FIG. 1 is a block diagram illustrating a exemplary application specific integrated circuit (ASIC) 100 with a system trace module (STM) 108 and an embedded trace buffer (ETB) 112. For purposes of this disclosure, the somewhat generic term “ASIC” is used to apply to any complex system on a chip (SOC) that may include one or more processors and DMA (direct memory access) controllers 102 and may also include one or more peripherals 104 any of which may generate trace events that are useful for debugging the ASIC or an application running on the ASIC. Event tracing in general is well known and will not be described in further detail herein.

In this embodiment, an arbiter 106 collects the various trace events, prioritizes them, and provides them to the system trace module for further processing. In this embodiment, STM 108 can operate in two different modes. When an external trace device is connected to ASIC 100 via interconnect 110, the STM may transmit sequences of trace events and time stamps directly to external trace receiver 120 as they are received. Interconnect 110 may include signal traces on a circuit board or other substrate that carries ASIC 100 which connect to a parallel trace interface (PTI) provided by ASIC 100, as discussed earlier. Interconnect 110 may include a connector to which a cable or other means of connecting to external trace receiver 120 is coupled. An optional return channel 122 such as serial bus/P1149.7 may be used to provide control information from external trace device 120 to ASIC 100.

In a second mode of operation, an external trace device may not be connected to ASIC 100 during a trace capture episode, or there may not be a provision for connecting an external trace device. In this mode, STM 108 transmits the sequences of trace data and associated time stamps to an embedded trace buffer (ETB) within ASIC 100 via an internal bus or other interconnect 114. In this case, after a debug session, the contents of ETB 112 may be transferred to another device by using another interface included within ASIC 100, such as via a USB (universal serial bus) for example. Alternatively, after a debug session an external trace receiver 120 may then be connected to ASIC 100 and the contents of ETB 112 may be accessed by STM 108 and then transmitted to external trace device 120 via interconnect 110.

In one embodiment of the invention, when a sequence of trace events and time stamps are transmitted directly to external trace receiver 120 in the first mode, the time stamps are formed using a format that does not comprise sliding time stamp granularity values. In another embodiment, time stamps transmitted directly to the external trace device do comprise sliding time stamp granularity values as described herein.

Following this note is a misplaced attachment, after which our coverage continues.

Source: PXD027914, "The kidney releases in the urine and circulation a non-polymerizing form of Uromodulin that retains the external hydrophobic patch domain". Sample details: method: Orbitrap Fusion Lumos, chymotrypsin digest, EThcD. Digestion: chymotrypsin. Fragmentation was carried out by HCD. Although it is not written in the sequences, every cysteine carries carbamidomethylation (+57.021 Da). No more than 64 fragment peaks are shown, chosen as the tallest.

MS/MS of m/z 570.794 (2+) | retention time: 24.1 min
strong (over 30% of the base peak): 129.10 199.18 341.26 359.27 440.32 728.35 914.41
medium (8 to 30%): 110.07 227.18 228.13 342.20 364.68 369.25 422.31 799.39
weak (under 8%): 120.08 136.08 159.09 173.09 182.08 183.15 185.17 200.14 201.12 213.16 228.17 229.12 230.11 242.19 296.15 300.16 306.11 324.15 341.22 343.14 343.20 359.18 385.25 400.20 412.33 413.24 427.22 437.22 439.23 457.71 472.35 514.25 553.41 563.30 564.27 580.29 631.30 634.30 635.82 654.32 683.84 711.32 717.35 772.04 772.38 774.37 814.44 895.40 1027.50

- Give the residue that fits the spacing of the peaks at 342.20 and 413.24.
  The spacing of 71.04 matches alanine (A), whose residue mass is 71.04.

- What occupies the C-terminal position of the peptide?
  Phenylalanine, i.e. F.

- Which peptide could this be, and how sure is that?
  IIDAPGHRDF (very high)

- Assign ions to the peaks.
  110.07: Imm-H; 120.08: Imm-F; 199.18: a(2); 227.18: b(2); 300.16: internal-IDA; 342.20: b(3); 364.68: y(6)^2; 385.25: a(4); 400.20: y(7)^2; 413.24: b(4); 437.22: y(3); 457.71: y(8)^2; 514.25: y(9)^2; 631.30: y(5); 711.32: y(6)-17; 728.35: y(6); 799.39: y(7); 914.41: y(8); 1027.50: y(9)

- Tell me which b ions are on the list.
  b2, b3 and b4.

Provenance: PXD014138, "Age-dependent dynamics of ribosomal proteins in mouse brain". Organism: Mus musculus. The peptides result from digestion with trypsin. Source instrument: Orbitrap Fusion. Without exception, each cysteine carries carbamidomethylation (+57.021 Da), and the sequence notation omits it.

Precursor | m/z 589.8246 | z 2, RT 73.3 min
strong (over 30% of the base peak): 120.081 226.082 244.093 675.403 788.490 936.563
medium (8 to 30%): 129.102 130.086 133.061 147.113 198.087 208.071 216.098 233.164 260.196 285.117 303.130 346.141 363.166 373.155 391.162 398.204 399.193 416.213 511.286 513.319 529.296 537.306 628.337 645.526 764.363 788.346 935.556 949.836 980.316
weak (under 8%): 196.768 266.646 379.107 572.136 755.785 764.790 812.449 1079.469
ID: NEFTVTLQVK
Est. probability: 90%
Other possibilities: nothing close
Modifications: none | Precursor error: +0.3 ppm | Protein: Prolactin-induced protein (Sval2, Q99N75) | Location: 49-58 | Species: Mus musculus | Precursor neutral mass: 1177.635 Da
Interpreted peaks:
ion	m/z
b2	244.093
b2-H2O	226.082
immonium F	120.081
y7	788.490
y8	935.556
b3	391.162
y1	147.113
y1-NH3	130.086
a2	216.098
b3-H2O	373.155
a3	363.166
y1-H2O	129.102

FIG. 2A is a timing diagram illustrating a data stream 204 conforming to STP format which includes a time stamp 208-209 comprising sliding time stamp granularity. The STP format transmits four bits on four-bit interconnect 110 during each phase of clock signal 202. In this instance, a D8TS (eight-bit data and a time stamp) message identifier 206 indicates an eight bit trace data value and a time stamp follows. Since there is no granularity message, eight-bit time stamp 208-209 is interpreted as having a default granularity, which is the finest granularity.

FIG. 2B is another timing diagram illustrating an STP data stream that includes a local time stamp granularity (LTSG) 220 message. In this instance, D8TS message identifier 216 is accompanied by LTSG message 220. Four-bit granularity value 221 is interpreted as defined in Table 1. Eight-bit time stamp 218-219 is scaled by a granularity value from Table 1 that is indicated by LTSG 220-221.

FIG. 3A is an illustration of a storage portion 300 of ETB 112 for use in the ASIC of FIG. 1. In this embodiment, ETB 112 is 32 bits wide, as indicated by portion 300. Sequences of trace events and associated time stamps are packed into the ETB as illustrated. In this instance, an LTSG message 312-313 is included with time stamp 310-311 to indicate the eight-bit time stamp value is to be scaled by the sliding granularity value indicated by LTDG 312-313. In one embodiment, ETB 112 may be 32 kbytes. In another embodiment it may be larger, or smaller as appropriate.

FIG. 3B is an illustration of an embodiment of an elastic buffer 301 that forms an output buffer for STM 108 in FIG. 1. As trace events are captured and time stamps are formed by STM 108, they are stored in elastic buffer 301 for transmission to an external trace device via interconnect 110 In this embodiment, elastic buffer 301 is 52-bits wide and each line, such as line 330, stores one trace event and associated time stamp. Portion 320 is used to store trace event data and portion 322 stores eight-bit time stamp values. LTSG granularity values are stored in the next column, as indicated by exemplary LTSG message 324. Message identification messages, which conforms to STP message headers, are stored in the final column 326.

FIG. 4A illustrates sliding of eight-bit time stamp 462 across a time counter 460 by scaling the granularity of the time stamp in the STM of FIG. 1, as described above. In this embodiment, time base counter 460 is a 32-bit counter. Time base counter 460 is located within STM 108 in this embodiment. Time base counter 460 is reset after each trace event is captured and provides an indication of elapsed time between trace events. As the elapsed time increases between two events, the time stamp is effectively slid across the time base counter by dropping less significant bits of the count value. As described above, an LTSG message 464 includes a granularity value 466 that indicates what the granularity of a given time stamp is.